Star Wars Prequel Reboot: Blog #2 – Fans of the Saga

For this entry, I’ve been inspired to talk about Star Wars fandom, and what that has become since the prequels.  I became a fan of Star Wars while in junior high, this was in the mid-1990s, a few years before the Special Editions would come out in theaters.  Episode I: The Phantom Menace was released in the spring of my senior year, just prior to my high school graduation.  Until that time, the only fan related Star Wars hate revolved around the Ewoks, whom I had no trouble with and still don’t.

Never had I seen the darker side of the fandom to the extent that I saw it when The Phantom Menace was released.  I really enjoyed the movie.  I saw it for what it was, and not what those who had spent 20-odd years with the franchise had dreamed up.  And it was the really harsh tones that people spoke about the film with that really shocked me.  However, I just kept reminding myself of one thing, that put the whole thing into the proper framework, and kept things in the right perspective: this is a movie made so that kids as young as seven or eight could be entertained by it.  And the truth of the matter is that they were.  Here are two prime examples:

My first experience with Star Wars was my dad taking me to go see The Phantom Menace on opening day. I sat in that theater at the age of seven and was completely blown away. I cringed at the death of Qui-Gon Jinn, was on the edge of my seat as the Jedi evaded giant deep sea creatures on Naboo, and smiled between closed fingers as Darth Maul was expertly cut down at the hands of Obi-Wan Kenobi. That weekend I forced my parents to take me to the video store to rent the original trilogy and fell in love even more. The prequel trilogy may not be so great to those who grew up with the original, but be sure that those of us who grew up on the prequels will defend them with as much vigor as those saying otherwise. The prequel trilogy did for me what the original trilogy did for kids of the late 70s and early 80s. They brought to a world far far away and I’ve never left. I don’t think of Star Wars as having two parts. To me its one big story and its a good one. (MetalMonkey250)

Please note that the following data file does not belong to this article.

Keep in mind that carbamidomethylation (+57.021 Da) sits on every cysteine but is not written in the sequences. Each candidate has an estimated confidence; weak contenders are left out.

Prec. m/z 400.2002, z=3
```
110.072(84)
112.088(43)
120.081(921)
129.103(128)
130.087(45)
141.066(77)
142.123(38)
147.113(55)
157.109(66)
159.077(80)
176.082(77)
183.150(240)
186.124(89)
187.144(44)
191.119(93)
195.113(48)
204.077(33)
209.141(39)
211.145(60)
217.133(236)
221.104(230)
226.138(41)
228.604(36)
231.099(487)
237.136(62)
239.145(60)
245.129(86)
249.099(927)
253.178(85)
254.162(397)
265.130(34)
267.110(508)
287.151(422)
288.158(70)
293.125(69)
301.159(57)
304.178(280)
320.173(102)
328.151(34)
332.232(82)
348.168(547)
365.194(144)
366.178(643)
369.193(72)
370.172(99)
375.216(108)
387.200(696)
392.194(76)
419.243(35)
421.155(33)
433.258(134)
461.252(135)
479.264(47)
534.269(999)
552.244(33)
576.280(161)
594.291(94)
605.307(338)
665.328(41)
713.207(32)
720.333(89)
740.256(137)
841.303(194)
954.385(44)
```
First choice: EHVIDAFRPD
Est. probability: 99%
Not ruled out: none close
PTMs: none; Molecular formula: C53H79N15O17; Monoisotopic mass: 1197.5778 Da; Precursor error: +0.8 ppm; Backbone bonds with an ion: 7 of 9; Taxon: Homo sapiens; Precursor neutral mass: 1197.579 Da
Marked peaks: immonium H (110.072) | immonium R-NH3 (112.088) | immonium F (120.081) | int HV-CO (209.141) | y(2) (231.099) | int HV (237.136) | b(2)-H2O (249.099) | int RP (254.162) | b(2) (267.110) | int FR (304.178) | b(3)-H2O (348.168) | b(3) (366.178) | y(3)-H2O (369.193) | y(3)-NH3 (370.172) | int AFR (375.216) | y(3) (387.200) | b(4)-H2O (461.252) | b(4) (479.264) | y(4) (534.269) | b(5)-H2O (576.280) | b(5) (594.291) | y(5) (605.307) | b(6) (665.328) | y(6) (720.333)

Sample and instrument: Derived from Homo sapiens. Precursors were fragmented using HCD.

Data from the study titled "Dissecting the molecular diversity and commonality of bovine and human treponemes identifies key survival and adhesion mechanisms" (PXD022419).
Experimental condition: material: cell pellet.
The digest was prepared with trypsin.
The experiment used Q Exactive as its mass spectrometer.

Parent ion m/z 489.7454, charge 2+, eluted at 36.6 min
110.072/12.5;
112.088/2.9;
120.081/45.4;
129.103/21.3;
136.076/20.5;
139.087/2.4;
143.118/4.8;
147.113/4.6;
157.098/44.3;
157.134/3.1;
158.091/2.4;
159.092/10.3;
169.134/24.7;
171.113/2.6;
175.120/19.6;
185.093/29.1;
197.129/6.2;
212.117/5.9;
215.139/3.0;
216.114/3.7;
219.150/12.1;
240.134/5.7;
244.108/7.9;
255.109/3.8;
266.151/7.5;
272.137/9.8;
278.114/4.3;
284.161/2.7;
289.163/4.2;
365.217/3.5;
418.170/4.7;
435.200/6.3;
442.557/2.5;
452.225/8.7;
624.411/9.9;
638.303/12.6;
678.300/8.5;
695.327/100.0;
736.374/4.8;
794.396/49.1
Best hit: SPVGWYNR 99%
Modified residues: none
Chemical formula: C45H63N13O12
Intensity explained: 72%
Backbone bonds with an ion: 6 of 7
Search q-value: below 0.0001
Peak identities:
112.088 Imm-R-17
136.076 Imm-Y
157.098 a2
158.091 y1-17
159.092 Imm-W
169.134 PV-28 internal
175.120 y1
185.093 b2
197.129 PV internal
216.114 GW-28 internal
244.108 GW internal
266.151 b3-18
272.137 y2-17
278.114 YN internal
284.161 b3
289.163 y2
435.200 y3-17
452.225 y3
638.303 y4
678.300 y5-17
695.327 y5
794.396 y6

And that was followed by this anonymously written comment:

I showed my now former step-son the prequels first because I wanted to see how he felt about them. Similarly, he loved them culminating to the moment at the end of Episode III as we were sitting in the theater and the credits are rolling and I look over at him and he is crying because for him Anakin was the hero and the character he identified with the most. I showed him the original trilogy the next day, all in one go and he loved those just as much but Anakin’s redemption in Jedi seemed to resonate with him that much more. The prequels have problems, sure, but taken all together they do something really cool and I wish I had been able to experience it all that way.

I think at the end of the day the prequels weren’t really made for the adult uber-fan but rather for kids, just like the originals. My dad took me to see all of the original trilogy in the theater and while he likes them, he and I do not share the same deep and abiding love for them. While he can enjoy them, they weren’t really made for him just like the prequels weren’t really made for me. (via HitFix)

It’s nice to know that there are level-headed members of the fandom that understand just what was done with the saga, and have unique perspectives  on just what the prequels had done.